Here is the second accident that correlates with the LOC-W we started the article with.

Inexperienced pilot on the brand, poor planning of side-by-side scooping not taking into account wake turbulence and wind drift, no previous formation training, and a pushy leader taking pilots beyond their current level of skills.

Full report here:

EC-JLB i006278

A last note and potentially contributing factor is that the two pilots were senior pilots relatively new to the Fireboss on their way to 70, with well-known physical struggles to keep up with the demanding efforts of a fast pace on the Fireboss.

If you hire senior retired pilots, treat them like senior pilots.

Otherwise, rethink your recruiting policy as they do with fighter pilots.

The maximum age for becoming a fighter pilot varies by country and by branch of military service. In the United States, for example, the maximum age for joining the Air Force as a commissioned officer and serving as a fighter pilot is typically around 35 years old.

There is a reason why they retire from the frontline at a reasonably young age.

The reason is safety and physical constraints.

Aerial Firefighting with amphibious scoopers is demanding. Can get as real as 1 drop every 3 minutes, and it feels like a proper workout for the body and the mind.

Fixed Wing Underwater Egress Training( FWUET)

Regarding Fixed Wing Underwater Egress Training( FWUET) let´s highlight once again the importance of being current in this sort of training.

Unfortunately, there are a significant number of Fireboss pilots who have never undergone this training and may be at risk in the event that their aircraft flips over.

Considering there have been at least 14 incidents involving incorrect landing gear configuration for this particular model, we should not underestimate the risk our pilots face if they have not been provided adequate training for the circumstances and statistics they face.

Here is a link to the last landing gear event a few months ago:

I personally know quite a few pilots in Portugal and Spain who, in case of an accident in the water, will be facing this scenario for the first time, without undergoing any previous training.

Far from ideal.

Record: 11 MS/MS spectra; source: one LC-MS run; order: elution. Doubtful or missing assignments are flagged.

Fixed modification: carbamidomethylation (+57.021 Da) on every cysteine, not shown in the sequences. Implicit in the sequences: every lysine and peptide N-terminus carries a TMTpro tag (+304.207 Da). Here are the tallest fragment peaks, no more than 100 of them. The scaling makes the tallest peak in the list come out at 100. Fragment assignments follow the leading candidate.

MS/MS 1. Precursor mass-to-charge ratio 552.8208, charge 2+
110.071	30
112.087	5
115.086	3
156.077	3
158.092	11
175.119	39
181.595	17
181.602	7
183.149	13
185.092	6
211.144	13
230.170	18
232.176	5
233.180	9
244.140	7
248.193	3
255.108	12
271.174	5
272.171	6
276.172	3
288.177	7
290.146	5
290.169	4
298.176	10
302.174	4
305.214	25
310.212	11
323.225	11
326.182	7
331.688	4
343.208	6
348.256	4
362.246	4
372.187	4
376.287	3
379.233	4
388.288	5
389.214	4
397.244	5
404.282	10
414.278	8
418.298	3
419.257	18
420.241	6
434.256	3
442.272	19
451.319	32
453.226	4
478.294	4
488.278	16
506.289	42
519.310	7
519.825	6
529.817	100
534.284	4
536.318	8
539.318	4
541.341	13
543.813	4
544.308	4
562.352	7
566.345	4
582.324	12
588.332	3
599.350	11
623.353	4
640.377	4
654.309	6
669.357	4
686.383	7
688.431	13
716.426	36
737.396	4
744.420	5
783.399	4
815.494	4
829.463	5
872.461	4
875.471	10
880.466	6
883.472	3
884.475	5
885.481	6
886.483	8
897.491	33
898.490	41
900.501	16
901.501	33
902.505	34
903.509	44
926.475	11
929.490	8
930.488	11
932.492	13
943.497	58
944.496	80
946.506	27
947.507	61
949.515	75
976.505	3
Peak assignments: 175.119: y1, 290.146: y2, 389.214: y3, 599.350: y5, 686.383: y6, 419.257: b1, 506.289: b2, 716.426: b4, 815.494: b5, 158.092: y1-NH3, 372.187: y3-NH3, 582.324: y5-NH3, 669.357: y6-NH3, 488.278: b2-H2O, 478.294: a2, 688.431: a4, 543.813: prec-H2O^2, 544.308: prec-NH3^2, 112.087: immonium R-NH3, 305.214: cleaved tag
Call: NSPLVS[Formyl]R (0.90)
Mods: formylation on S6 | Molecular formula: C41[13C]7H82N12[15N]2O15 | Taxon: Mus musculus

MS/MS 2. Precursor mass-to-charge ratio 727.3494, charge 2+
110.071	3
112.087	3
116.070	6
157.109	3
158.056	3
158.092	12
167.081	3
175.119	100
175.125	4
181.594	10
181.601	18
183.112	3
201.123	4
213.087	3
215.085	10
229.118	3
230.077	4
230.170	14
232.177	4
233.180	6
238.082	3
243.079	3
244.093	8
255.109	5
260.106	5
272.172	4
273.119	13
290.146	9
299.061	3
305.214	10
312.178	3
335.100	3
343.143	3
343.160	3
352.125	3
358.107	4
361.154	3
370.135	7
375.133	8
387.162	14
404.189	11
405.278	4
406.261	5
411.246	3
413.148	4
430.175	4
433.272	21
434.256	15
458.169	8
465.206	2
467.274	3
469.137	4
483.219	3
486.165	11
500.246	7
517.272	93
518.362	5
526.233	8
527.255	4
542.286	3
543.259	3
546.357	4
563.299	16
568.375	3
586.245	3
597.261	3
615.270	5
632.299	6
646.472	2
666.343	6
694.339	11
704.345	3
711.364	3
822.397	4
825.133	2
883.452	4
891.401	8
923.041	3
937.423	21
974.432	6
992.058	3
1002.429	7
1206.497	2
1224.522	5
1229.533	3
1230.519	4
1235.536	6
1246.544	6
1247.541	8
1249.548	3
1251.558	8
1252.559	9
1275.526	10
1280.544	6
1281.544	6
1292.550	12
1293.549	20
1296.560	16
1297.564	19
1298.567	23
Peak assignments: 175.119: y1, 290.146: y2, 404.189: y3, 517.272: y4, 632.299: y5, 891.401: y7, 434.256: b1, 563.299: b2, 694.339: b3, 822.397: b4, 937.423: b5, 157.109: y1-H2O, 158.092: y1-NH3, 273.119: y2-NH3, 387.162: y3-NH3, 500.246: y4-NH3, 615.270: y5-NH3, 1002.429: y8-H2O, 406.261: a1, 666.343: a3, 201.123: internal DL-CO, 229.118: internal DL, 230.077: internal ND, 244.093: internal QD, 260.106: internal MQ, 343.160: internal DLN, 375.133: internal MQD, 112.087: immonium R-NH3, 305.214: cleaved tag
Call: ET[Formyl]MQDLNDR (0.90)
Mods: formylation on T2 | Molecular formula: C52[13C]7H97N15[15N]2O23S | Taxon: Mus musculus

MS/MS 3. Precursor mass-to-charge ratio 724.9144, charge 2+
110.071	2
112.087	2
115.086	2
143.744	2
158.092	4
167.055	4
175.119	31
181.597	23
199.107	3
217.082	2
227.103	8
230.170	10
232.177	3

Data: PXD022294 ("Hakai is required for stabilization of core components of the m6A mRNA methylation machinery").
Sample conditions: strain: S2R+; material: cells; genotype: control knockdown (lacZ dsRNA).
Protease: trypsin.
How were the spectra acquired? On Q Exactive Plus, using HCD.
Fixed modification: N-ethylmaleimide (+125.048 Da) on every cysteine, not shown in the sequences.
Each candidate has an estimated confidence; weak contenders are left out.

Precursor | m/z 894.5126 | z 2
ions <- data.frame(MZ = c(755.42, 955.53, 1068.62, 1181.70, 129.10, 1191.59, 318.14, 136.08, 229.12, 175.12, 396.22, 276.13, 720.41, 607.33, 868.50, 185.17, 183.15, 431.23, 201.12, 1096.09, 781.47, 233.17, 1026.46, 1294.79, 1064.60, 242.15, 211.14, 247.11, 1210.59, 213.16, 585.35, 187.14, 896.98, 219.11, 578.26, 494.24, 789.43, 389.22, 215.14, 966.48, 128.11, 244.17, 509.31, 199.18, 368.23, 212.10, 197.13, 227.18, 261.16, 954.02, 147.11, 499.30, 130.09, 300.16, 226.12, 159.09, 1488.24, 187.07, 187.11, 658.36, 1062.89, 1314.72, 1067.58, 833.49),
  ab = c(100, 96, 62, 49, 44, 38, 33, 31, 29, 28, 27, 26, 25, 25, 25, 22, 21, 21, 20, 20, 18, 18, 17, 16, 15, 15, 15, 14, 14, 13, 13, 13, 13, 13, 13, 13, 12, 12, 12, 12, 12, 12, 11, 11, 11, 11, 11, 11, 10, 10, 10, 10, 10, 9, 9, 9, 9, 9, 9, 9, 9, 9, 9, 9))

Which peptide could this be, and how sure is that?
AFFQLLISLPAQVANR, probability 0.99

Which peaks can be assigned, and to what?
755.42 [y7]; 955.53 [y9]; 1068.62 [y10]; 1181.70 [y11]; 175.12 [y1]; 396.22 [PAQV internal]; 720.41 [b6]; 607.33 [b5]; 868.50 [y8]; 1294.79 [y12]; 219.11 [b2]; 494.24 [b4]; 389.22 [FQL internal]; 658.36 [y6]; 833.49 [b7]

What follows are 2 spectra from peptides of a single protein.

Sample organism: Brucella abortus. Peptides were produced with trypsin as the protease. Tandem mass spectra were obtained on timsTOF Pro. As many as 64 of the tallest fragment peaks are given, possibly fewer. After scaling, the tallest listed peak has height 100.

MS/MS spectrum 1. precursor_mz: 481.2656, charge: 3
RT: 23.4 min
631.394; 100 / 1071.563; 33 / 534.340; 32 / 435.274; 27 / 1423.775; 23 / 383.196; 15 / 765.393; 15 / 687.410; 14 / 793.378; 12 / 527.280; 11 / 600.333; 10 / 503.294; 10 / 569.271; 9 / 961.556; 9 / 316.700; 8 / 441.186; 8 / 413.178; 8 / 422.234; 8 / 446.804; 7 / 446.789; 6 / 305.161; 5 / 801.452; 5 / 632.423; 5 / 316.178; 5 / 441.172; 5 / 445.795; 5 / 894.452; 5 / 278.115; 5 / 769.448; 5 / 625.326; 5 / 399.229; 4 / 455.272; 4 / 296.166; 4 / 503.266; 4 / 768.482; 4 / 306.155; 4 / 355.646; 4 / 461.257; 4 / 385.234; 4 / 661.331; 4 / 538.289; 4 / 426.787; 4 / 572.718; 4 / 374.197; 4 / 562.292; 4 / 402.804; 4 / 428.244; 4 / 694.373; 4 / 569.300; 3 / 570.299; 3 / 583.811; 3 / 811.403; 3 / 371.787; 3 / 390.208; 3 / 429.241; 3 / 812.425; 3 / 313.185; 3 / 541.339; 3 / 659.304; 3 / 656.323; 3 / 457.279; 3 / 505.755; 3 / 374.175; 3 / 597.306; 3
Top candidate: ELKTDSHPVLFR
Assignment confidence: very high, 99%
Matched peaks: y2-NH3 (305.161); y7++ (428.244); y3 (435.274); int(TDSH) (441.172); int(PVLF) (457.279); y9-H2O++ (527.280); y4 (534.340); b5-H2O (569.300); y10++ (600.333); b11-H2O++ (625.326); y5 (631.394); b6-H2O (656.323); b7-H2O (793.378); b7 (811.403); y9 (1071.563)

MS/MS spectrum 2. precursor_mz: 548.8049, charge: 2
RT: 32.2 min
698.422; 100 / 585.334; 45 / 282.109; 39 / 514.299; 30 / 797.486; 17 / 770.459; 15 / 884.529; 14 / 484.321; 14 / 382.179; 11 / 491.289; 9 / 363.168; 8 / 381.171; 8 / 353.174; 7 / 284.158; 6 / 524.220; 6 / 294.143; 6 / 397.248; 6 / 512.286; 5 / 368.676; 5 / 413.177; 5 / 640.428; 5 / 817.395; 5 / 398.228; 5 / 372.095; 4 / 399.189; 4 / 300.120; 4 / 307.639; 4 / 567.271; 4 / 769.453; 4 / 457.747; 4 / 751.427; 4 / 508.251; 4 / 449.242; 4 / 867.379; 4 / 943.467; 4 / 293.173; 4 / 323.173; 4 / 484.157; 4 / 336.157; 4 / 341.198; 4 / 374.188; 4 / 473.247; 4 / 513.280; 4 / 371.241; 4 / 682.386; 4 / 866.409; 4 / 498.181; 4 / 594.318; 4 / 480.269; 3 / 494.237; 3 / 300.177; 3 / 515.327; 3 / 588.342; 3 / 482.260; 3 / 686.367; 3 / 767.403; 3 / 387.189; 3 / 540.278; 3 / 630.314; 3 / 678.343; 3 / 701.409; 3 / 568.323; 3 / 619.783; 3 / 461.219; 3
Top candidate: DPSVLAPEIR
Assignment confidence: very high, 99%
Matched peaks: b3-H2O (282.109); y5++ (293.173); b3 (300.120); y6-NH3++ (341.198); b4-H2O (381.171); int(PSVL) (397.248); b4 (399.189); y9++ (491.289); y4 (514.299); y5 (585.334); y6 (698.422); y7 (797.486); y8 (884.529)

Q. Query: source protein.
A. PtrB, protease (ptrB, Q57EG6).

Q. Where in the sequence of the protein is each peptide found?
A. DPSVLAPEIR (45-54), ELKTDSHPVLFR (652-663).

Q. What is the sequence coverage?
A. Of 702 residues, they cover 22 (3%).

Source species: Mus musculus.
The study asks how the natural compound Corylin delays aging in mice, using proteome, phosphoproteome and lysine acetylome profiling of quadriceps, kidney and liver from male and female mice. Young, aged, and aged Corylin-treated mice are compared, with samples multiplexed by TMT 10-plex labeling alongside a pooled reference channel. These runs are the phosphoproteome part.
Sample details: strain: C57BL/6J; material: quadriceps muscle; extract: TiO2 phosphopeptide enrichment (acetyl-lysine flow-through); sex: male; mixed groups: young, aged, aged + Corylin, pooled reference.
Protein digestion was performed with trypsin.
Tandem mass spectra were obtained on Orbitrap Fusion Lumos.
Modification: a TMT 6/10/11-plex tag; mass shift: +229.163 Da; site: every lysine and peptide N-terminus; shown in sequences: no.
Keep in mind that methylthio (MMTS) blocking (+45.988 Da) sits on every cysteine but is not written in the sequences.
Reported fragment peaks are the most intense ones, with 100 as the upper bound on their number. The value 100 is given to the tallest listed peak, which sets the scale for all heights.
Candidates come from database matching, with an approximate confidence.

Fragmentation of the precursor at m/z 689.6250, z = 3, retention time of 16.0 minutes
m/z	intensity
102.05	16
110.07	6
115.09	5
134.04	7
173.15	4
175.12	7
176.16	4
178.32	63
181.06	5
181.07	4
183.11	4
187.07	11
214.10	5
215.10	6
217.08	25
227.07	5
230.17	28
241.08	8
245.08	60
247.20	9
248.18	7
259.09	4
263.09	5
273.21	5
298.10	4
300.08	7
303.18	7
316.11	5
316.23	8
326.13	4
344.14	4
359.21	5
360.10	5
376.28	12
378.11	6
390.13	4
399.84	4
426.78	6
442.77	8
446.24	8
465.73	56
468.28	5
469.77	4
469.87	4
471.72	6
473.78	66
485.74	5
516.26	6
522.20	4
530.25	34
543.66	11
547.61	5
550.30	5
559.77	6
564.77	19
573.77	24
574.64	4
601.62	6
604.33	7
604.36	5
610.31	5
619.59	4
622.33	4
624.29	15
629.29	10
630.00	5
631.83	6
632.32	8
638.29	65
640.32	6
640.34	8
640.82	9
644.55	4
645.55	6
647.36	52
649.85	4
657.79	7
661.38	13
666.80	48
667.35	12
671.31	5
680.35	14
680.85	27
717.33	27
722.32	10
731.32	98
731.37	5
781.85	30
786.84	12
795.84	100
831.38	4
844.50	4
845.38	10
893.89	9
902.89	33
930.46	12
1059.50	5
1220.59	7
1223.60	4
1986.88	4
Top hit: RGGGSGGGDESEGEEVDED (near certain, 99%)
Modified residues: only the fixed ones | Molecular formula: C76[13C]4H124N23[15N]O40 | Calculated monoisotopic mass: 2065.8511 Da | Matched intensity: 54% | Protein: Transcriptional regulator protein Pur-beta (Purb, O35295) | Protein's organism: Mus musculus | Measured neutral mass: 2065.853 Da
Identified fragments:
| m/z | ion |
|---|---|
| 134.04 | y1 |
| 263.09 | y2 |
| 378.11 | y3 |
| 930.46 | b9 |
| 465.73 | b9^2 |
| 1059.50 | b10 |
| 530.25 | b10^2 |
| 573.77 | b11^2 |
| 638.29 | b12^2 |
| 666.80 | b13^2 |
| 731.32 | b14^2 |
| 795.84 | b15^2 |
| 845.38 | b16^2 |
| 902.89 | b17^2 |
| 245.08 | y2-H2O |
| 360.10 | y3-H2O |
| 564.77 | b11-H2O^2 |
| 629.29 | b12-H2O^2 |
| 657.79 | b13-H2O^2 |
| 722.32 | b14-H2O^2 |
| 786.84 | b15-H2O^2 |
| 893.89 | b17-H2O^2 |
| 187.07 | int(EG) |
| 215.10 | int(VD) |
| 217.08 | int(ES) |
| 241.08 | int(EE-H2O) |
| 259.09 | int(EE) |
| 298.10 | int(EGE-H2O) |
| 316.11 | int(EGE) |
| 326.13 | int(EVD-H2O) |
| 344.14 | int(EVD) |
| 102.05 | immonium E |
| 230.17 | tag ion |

We should act calmly, from muscle memory as this video shows.

There are different types of mockups. Find one that replicates your cockpit and that simulates the event as really as possible. For a fixed-wing aircraft, it is more realistic to simulate a forward flip, than a side flip as it would happen with helicopters.

 

Something else we should train for is remaining calm while facing a stressor.

And ice-cold water is! Many of the remote mountain lakes we operate from have very cold water even in summer.

Make sure you are able to stay calm, breathe and think properly.

During this exercise, the water was ice cold and we had to reply to some questions accurately to be able to swim away.

 

You don´t want to find out what your survival skills look like when you actually need to fight for your life!

Chose your partners wisely

🙏🏻 Before taking the leap, make sure you understand what you’re getting into.

  • Don’t put your life in someone else’s hands without knowing what you are getting into.
  • Measure safety performance against an external, unbiased benchmark.
  • In addition to joining forces with organizations with acceptable standards, set your own, unnegotiable safety standards.
  • Take responsibility for your safety and the safety of your organization.
  • Enjoy the journey, feeling accompanied.
  • Be in control of your career or organization.

Be careful when selecting partners.

☠️ Failure to perform due diligence could put lives at risk, as well as your organization’s reputation and viability.

🔚 There are no replacements for life.

Don’t carry the weight of being a silent party during catastrophic accidents.

🎯 Join us on our zero fatalities mission!

 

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2 thoughts on “Amphibious Scoopers LOC-W (Loss of control in Water)”

  1. Riguroso análisis sobre manejo y gestión del riesgo de mi amigo y compañero Éder Navacerrada.
    Como siempre, Éder está muchos pasos por delante de los demás. Con una capacidad única de ver la operación de forma global y con la adecuada perspectiva. Un trabajo de investigación sorprendente que una vez más nos brinda a los demás para que intentemos entenderlo, aplicarlo y divulgarlo.
    Recomiendo abrir los enlaces que ilustran sus razonamientos ya que ayudan a entender el rigor con el que conecta los diferentes elementos que forman parte de esta compleja operación.

    Muchas gracias Éder. Le pones mucho esfuerzo y talento. A ver si vamos aprendiendo los demás…

    A deep and clever analysis of risk management from my friend Éder Navacerrada.
    As usual, Éder is many steps ahead of the rest of us. He has a unique vision of the big picture and uses to put everything in the proper perspective. This is another research job that he brings to us to try to make us understand, apply and spread.

    I highly recommend following the links in this article to illustrate his conclusions by connecting the different elements involved in this complex Flight Operation.

    Thank you Éder. You put a huge effort into this. Very much appreciated.

    Reply